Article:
For dog lovers everywhere, from: Bored Panda
Photographing Dogs Has Been My Passion, And Here Are MY Best 62 Photos To Prove That
Todd Bond changed his name to Killer Strings, when he was eighteen. Once his music caught on, he played all over the world. People loved him. He could play all night, lost in the music, dreaming of Hendrix and flying. He was loud and wild, playing for all he was worth. He looked the part and played the part, so that his music could be heard.
His natural nature was different from the persona he projected. He was quiet, like to read, and walk through the city unnoticed. He liked a long, lazy breakfast, with his cat and dog, talked to his mom every other day, making sure she was okay, and had everything she needed, or wanted. He checked on his sister, as well. He was a nice guy, generous and kind. He supported animal shelters and did their ads for free. He fought for causes he cared about, and he hated violence, although he was no stranger to it. With a name like Killer, violence was sometimes hard to avoid.
In an interview with PICKS AND STICKS, a glossy magazine for guitar and drums, he said, “I don’t play the music, the music plays me.” That was the truth, as it is for many artists everywhere.
He toured most of the year, living on the bus and in five-star hotels. He loved his life, and tried to integrate the two people he felt that he was, the best he could.
He was standing in line, waiting to order coffee, when he saw her. She was sitting at a table reading, and sipping her drink. She looked up, as if she could feel him staring at her. She didn’t smile, she just acknowledged the fact that she felt his gaze, then went back to her book.
He picked up his coffee and went to her table.
“May I join you?”
“Why?” she asked. “There are empty tables right over there.”
“I’d like to know what you’re reading.”
She held up the book.
“What do you think of the main character?” he asked.
“Not much,” she admitted.
“It doesn’t get any better,” he said, still standing, holding his coffee.
“Fine,” she sighed. “You may as well sit down.”
“Thank you,” he said, pulling out a chair.
“What do you want?”
“To chat,” he said. “I’m interested in what other people read.”
“A lot of people in this place are reading. Why me?”
He knew this was a trick question, so he said, “You looked more intelligent than the others.”
She stared at him, then started laughing. “Nice one.”
“I suppose you want to talk about Lord of the Rings,” she said, leaning back in her chair. “Guys seem to love that series.”
“I couldn’t get through the first book,” he said, honestly. “I did like the films. The scenery was beautiful and I kept waiting for the hobbit’s feet to fall off.”
She stared at him. “What’s your name?”
“Todd. What’s yours?”
“Nice to meet you, Milly.”
“Nice to meet you too, I think.”
“Can I buy you a scone?”
“Only if we split it,” she said.
He got up and brought the scone back, cut in two, each half on it’s own little plate.
“So, what do you like to read, Todd.”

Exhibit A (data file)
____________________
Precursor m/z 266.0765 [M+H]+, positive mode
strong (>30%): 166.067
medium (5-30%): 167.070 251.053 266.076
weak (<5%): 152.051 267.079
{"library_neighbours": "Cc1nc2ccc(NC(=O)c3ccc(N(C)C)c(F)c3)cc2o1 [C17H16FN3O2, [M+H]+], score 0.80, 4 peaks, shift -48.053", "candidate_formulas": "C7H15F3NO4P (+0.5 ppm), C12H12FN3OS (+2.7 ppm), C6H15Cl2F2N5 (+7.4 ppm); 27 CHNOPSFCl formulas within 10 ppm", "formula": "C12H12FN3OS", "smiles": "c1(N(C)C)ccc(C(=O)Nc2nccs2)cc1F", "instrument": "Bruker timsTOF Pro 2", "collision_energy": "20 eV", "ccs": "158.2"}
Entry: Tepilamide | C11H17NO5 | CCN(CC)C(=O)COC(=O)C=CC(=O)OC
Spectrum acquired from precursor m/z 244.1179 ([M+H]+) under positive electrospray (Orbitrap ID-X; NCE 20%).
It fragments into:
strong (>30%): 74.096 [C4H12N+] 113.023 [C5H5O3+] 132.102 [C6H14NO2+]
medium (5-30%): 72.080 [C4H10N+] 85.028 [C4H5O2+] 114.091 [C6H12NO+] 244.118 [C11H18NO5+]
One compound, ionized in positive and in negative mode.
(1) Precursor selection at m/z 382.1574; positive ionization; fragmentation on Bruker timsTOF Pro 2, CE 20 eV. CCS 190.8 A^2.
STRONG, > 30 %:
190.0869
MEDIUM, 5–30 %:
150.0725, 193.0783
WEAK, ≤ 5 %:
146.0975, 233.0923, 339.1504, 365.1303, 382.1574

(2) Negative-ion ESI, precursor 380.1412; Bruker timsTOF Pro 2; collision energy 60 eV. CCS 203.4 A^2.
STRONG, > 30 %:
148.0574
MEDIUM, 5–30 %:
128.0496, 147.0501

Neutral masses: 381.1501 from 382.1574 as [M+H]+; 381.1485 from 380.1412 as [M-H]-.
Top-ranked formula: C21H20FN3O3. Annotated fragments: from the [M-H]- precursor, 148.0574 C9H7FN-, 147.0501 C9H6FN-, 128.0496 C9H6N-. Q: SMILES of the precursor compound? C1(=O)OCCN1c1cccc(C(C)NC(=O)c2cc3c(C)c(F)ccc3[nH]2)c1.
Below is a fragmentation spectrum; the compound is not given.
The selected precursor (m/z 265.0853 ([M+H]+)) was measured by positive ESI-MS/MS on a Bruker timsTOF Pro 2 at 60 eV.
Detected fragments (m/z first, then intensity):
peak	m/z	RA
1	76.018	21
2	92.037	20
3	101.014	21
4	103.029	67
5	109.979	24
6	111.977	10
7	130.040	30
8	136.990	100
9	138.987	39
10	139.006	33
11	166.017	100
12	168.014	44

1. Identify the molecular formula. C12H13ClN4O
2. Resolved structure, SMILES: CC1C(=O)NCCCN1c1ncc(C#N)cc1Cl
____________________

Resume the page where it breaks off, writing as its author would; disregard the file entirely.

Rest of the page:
“Lots of things. But not westerns or things on war.”
“Good scone,” she said. “Thank you.”
“My pleasure. What do you like to read?”
“Not sagas, family things, novels, romance, or westerns. I like, science fiction, science, urban fantasy, biographies about artists, mostly women artists, art books, um…and other things as well.”
“I like those things too.”
“You read about women artists?”
“Yes. Lee Krasner, and all the rest. I’m interested in how they were able to succeeded in a male dominated world, against all odds. That kind of determination is amazing.”
“Are you for real?”
He looked down at himself. “I think so,” he said. “I have an actual mother and everything.”
She grinned. “I have to go, but maybe we should meet here again tomorrow.”
“Eleven, for scones, but lets each get our own.”
“I’ll be here.”
“See you then,” she said, picking up her purse. “Bring a book you love, and I’ll do the same. We can swap books and get to know each other better.”
“Looking forward to it,” he said. “You’re not going to bring Pride and Prejudice, are you?”
“Boring?” she said.
Hard to read,” he said.
She snickered. “I didn’t really like it either. So no worries.”
After she was gone, one of the staff members came over and said, “How did you get her to talk to you? She never interacts with anyone.”
“I read,” he said, and stood up. “Great scone, by the way.”
“Thanks,” said the man, picking up the dishes. “You read?”
“I do,” he said. “Books are like catnip to those of us who love them.”
“I don’t get it.”
“A lot of people don’t,” he said, putting a tip on the table, walking away.
Photo: Tatiana Pavlova
in line waits
in traffic waits
life is just one long
wait after another
even the shopping cart
waiting to be filled
Photo: Rayson Tan
we liked you better when you were a girl with your mouth muzzled shut by strong adult hands seen but not heard on your scabbed bony knees easily rendered docile compliant we liked you better when you were young held the shared secrets close carried the blame our blame as if it were your own […]What We’re Told Not To Talk About – Christine E. Ray — Brave & Reckless
“Tradition is not in the past, tradition is how the present looks at the past.” — Thomas Kasulis, “Self East and West (Part 1),” Microphilosophy with Julian BagginiQuote of the Day — Yahooey’s Blog
Today is the 169th birthday of the artist Vincent van Gogh. My first exposure to him was through a monthly calendar that my mom gave me as a kid. I used to buy postcards of his work and use them as bookmarks. I still stumble across them now and then inside old books. Later, I […]Happy 169th Birthday Vincent van Gogh — Waldina
on March 31, 2022